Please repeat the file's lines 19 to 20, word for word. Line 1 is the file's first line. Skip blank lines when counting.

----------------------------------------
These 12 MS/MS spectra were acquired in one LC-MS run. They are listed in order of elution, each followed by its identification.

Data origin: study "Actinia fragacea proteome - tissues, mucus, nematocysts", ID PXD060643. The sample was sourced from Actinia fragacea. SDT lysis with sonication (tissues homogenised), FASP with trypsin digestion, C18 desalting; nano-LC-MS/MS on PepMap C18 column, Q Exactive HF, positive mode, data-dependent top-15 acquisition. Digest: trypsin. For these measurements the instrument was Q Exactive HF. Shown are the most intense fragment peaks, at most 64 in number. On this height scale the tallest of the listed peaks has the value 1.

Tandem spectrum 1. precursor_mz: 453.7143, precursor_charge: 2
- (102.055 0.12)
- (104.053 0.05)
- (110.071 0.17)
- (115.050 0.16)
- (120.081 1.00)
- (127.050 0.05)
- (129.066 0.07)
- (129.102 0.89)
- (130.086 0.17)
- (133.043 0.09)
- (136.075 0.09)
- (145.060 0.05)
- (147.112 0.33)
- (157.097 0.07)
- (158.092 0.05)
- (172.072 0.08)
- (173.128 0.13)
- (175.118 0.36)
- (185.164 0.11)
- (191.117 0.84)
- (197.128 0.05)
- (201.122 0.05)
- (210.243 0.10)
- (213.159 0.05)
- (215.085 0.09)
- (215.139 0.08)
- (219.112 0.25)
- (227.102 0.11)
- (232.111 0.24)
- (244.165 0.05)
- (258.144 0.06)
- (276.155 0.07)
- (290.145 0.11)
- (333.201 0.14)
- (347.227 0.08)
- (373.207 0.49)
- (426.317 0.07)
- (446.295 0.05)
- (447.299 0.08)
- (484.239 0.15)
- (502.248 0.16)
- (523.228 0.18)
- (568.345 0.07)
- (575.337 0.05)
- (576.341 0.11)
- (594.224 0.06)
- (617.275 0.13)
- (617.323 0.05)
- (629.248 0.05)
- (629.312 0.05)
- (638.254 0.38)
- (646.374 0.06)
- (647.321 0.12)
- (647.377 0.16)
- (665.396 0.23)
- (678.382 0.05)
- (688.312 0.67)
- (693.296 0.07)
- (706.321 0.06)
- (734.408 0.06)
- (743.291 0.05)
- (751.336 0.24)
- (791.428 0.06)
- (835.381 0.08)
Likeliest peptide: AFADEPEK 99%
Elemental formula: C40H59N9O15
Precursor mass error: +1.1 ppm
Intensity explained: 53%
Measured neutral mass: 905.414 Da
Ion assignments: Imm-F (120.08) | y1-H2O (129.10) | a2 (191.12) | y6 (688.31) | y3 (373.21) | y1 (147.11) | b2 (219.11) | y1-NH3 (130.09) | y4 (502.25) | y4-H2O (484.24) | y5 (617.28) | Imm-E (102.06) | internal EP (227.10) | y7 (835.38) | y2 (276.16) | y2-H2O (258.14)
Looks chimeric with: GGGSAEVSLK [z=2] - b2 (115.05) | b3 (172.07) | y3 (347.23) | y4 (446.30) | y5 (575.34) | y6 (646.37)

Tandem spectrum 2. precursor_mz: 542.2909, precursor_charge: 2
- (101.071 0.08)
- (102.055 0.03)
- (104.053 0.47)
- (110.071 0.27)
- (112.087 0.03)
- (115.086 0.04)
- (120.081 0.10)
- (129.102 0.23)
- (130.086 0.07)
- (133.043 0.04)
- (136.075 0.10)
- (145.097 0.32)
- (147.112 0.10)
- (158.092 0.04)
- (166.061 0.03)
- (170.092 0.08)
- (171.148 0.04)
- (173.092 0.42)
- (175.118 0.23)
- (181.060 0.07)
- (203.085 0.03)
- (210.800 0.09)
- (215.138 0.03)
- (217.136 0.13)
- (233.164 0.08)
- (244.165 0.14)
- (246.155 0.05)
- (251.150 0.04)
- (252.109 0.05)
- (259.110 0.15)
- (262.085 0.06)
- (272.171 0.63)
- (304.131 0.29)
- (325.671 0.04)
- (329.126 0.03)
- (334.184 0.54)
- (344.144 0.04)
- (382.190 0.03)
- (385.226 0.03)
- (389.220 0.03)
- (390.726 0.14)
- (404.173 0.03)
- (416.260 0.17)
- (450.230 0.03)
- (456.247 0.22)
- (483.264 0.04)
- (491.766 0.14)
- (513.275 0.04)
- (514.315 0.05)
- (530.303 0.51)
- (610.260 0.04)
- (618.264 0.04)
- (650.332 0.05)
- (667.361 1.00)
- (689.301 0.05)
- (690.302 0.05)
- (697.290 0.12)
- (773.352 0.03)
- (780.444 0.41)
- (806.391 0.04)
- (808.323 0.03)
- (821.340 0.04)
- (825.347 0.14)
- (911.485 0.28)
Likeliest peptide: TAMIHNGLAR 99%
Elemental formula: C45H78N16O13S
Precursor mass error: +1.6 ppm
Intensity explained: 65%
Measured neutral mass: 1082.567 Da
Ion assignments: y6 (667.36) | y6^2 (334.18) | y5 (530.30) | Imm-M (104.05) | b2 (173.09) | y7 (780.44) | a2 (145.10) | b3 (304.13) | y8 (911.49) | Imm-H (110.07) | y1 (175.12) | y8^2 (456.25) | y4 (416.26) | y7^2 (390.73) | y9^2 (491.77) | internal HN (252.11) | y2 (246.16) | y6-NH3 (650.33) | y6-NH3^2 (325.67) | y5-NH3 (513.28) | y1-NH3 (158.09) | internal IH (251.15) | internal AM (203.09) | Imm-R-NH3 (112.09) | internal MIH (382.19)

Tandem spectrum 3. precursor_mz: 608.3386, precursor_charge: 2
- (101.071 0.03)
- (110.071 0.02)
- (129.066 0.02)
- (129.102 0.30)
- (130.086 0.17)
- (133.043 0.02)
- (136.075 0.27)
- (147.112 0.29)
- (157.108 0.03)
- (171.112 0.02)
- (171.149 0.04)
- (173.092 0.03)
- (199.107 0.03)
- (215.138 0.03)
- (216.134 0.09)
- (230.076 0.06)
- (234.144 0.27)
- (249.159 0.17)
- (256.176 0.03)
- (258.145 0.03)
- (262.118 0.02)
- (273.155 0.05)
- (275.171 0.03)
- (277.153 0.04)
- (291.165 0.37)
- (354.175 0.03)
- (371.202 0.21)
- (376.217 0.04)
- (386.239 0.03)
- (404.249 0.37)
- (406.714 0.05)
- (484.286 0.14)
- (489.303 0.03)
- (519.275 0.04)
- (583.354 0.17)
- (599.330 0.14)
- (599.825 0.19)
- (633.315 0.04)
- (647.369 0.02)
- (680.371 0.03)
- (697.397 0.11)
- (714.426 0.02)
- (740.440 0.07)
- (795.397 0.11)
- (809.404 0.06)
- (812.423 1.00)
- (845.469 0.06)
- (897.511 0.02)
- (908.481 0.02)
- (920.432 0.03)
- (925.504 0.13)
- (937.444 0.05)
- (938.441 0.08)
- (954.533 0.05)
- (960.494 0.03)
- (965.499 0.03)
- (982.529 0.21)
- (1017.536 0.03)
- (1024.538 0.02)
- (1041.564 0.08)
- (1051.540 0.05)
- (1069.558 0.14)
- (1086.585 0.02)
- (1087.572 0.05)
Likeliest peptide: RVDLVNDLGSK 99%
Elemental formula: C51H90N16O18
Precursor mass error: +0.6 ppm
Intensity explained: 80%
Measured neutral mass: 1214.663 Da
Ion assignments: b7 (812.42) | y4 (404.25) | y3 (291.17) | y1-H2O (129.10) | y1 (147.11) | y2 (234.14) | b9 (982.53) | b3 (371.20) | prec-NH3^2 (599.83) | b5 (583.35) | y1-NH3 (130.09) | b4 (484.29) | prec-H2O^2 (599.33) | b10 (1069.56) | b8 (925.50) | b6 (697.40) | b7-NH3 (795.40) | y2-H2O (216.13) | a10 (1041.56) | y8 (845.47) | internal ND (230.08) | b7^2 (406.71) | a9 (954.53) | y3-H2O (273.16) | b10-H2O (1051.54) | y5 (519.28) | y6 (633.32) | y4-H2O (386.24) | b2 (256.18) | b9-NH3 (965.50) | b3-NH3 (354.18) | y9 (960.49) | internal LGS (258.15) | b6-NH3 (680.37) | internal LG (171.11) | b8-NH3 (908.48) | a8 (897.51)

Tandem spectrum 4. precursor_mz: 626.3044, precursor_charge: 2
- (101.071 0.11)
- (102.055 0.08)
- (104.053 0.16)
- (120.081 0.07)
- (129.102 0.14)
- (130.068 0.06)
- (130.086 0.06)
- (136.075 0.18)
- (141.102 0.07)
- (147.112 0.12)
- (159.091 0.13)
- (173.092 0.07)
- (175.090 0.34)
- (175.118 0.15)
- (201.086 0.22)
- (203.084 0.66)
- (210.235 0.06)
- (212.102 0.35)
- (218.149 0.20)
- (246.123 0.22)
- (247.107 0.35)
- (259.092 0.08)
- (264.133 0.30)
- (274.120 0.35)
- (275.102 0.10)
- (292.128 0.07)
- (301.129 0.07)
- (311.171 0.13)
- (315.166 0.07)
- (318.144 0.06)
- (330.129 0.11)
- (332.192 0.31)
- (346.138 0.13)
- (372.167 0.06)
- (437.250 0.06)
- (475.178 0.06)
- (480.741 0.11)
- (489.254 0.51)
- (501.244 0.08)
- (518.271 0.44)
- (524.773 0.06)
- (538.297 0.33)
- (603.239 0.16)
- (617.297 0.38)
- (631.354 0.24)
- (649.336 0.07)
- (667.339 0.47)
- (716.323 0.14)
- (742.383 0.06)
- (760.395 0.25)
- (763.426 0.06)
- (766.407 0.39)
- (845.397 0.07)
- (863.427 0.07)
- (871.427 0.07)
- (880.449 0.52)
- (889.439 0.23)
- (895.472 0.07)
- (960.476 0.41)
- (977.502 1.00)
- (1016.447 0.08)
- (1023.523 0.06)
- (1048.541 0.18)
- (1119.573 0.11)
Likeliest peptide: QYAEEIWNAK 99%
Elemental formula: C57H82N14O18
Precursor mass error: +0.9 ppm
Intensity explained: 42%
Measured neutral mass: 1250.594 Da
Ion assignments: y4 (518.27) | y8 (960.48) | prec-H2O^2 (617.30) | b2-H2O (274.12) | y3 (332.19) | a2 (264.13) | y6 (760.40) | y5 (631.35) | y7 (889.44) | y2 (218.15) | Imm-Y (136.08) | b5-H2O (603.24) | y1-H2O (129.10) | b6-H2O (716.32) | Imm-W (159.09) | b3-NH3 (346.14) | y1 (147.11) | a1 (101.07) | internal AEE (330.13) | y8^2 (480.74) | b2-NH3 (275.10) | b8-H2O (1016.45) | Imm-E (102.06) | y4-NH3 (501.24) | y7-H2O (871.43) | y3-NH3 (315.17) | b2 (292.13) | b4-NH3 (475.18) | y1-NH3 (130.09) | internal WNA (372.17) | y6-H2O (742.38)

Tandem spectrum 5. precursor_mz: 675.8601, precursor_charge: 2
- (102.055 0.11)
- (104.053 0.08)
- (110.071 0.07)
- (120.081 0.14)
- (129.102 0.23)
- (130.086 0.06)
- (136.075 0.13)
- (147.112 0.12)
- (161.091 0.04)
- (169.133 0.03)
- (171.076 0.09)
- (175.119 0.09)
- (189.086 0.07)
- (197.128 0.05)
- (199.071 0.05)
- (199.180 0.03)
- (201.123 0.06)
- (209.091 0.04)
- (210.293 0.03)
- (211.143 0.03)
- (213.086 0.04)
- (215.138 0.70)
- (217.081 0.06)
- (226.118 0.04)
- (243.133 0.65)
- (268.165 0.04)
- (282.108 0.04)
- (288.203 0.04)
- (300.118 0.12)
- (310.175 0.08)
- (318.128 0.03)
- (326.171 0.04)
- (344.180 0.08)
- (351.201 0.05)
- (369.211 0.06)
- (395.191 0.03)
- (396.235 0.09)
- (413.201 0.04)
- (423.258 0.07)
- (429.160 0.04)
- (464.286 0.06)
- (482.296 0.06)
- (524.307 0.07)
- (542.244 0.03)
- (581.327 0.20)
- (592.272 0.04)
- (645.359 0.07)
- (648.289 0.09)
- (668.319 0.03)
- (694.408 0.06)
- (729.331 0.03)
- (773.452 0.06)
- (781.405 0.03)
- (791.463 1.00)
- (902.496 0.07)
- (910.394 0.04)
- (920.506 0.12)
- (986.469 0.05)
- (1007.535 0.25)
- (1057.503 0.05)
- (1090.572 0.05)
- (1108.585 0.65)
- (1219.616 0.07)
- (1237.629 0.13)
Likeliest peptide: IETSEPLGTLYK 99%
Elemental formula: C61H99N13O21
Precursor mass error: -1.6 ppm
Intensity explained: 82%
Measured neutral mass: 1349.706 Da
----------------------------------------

- (172.072 0.08)
- (173.128 0.13)